Sr. Director, Field and Segment Marketing
One of the most exciting shows in the world of optics is the Optical Fiber Communication Conference and Exposition (OFC). This year in Los Angeles, the show is expected to draw over 12,000 attendees featuring more than 550 companies representing the entire networking ecosystem. This flagship show targets optical communications companies and networking professionals to discuss industry trends, new generation solutions and cutting edge technology.
Displayed on both the Infinera Express and at our booth #1859, visitors will be able to see demonstrations of Infinera Cloud Xpress (CX) and Packet Switching Module (PXM), announced in the third quarter of 2014. In addition, Infinera will show off the capabilities of its Fast Shared Mesh Protection (FastSMP™) technology, advances in photonics and will provide a software-defined networking (SDN) demo.
Senior Vice President, Cloud Network Strategy and Technology
The Cloud is comprised of three systems: data centers, the networks that interconnect these data centers to each other and the networks that connect end users (which may be machines) to these data centers. The intense concentration of content within a relatively small number of Internet content providers, the proliferation of social media, video, SaaS and the rise of machine-to-machine have fueled the explosive growth of Cloud traffic. Until recently, the data center interconnect (DCI) networks and the end user to data center networks were logically carved out of a common network, most often the Internet. Recently, we are hearing that differing networking requirements and capacity demands are causing many Cloud operators to separate the DCI network from the user access network. Designing networking equipment optimized for the unique needs of DCI is an embryonic opportunity but one that Infinera expects to outpace all other WAN growth as it quickly matures to a multi-billion dollar market.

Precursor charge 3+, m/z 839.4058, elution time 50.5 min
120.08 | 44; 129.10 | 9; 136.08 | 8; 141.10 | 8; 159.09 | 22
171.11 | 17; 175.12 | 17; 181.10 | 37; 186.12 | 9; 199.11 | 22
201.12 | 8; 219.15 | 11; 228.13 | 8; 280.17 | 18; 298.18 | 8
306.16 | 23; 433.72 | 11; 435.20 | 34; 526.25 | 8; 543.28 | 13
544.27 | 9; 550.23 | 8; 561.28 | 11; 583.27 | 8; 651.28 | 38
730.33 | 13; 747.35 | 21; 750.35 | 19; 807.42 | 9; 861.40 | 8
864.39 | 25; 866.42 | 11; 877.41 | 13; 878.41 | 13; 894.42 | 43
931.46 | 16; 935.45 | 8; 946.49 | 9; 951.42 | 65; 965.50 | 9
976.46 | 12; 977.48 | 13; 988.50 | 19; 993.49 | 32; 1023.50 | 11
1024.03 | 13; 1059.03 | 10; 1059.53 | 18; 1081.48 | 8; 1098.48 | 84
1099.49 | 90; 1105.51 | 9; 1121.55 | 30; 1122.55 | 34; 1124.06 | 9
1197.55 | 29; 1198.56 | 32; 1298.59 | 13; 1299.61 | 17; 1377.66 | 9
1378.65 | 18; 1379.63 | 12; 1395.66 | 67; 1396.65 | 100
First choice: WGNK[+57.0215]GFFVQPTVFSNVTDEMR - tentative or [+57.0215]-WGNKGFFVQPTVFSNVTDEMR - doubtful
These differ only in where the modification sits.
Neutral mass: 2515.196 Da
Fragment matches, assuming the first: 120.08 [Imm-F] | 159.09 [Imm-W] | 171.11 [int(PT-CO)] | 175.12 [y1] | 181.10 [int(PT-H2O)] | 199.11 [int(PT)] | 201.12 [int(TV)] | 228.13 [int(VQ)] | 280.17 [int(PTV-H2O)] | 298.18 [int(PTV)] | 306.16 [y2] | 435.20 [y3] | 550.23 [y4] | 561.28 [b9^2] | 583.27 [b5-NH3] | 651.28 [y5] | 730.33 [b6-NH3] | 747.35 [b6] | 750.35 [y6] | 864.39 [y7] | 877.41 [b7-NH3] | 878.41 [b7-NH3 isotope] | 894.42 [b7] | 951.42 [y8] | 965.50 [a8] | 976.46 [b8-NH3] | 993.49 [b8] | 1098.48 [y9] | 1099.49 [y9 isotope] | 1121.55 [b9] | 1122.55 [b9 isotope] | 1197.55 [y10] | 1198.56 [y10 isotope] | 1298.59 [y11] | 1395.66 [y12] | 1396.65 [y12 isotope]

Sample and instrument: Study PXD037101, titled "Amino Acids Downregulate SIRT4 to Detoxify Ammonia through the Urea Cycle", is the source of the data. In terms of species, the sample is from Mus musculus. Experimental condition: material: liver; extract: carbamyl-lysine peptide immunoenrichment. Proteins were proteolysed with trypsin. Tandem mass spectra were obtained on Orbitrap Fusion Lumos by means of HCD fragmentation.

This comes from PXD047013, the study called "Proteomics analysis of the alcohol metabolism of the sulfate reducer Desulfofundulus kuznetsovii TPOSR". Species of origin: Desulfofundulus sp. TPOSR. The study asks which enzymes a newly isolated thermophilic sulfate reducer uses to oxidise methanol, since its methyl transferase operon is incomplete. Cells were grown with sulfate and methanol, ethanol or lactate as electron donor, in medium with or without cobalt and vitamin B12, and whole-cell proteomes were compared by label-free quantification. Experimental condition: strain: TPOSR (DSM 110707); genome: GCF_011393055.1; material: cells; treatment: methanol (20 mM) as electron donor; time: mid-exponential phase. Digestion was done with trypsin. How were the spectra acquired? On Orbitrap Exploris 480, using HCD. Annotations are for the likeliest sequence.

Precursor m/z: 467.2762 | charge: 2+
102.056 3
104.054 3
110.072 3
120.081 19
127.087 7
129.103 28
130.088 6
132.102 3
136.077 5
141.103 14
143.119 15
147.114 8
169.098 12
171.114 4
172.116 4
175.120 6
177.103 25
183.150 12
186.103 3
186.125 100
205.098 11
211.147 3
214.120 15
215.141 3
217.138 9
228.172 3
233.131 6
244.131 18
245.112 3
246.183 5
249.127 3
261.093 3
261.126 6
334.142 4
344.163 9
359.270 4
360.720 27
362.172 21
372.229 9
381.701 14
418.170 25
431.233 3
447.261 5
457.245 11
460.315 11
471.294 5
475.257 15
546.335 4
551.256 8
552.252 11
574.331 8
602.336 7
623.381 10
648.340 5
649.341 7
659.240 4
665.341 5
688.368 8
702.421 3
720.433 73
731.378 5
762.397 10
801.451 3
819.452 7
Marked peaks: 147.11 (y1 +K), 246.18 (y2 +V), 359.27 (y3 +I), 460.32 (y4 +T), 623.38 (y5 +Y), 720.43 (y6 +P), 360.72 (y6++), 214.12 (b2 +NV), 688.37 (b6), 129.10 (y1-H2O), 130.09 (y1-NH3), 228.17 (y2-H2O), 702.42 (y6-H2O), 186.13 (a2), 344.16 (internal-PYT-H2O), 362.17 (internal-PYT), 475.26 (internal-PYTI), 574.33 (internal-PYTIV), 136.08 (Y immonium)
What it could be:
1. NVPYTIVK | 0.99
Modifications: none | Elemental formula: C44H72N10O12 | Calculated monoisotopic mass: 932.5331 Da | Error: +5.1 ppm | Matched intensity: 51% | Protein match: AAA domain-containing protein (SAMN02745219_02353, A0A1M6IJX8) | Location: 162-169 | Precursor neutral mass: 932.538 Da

The topology of the Cloud can be broken into a hierarchy consisting of the user access to the local data centers within their metropolitan area (metro data centers) and the interconnection of the metro data centers to each other as well as to the more geographically sparse mega data centers. These metro data centers are proliferating so that they can be closer to end users. However, metropolitan constraints in terms of physical space and electricity supply as well as cost limit the size and scale of metro data centers to medium scale (~50,000 servers). A metro or regional area houses multiple metro data centers for each Cloud operator and for multiple Cloud operators, and continues to grow fast. ACG predicts that by 2019 there will be 60% more metro data centers than today1. All of these data centers are interconnected either directly in the case of a single Cloud operator or via Cloud exchange data centers in the case of interconnecting data centers between Cloud operators. We refer to these connections as Metro Cloud (<600km) (aka Metro DCI).
End users connect to these metro Clouds via their ISP either directly or through a Cloud exchange; we have found the latter to be more typical for large enterprise customers. We refer to these connections as Metro Aggregation.
At the other end of the data center spectrum are hyper-scale or mega data centers with 200,000+ servers. Economics of space and power drive these data centers to typically be built on rural campuses in remote places around the globe (think Iowa, Iceland, and Sweden). These data centers are connected back to the metro data centers and Cloud exchanges, thereby requiring long haul DCI network connectivity. Figure 1 illustrates a simplified view of the Cloud topology.
Over the next four years, the bandwidth growth rate for Metro Aggregation, Metro DCI, and LH DCI networks are expected to be 30-35%2, 120%3, and 42%3 respectively. The DCI growth rates are outpacing the Metro Aggregation growth rate due to the bandwidth amplification effect coupled with the growth in metro data centers. A good but not unique example of the bandwidth amplification effect is seen in Facebook’s traffic. A single http request from an end user will result in data center traffic >900 times the size of the original query4. Much of this traffic remains inside a single data center, but even with 15% of this traffic traversing the DCI network, the result is >100X bandwidth amplification relative to the traffic traversing the metro aggregation network to the Cloud.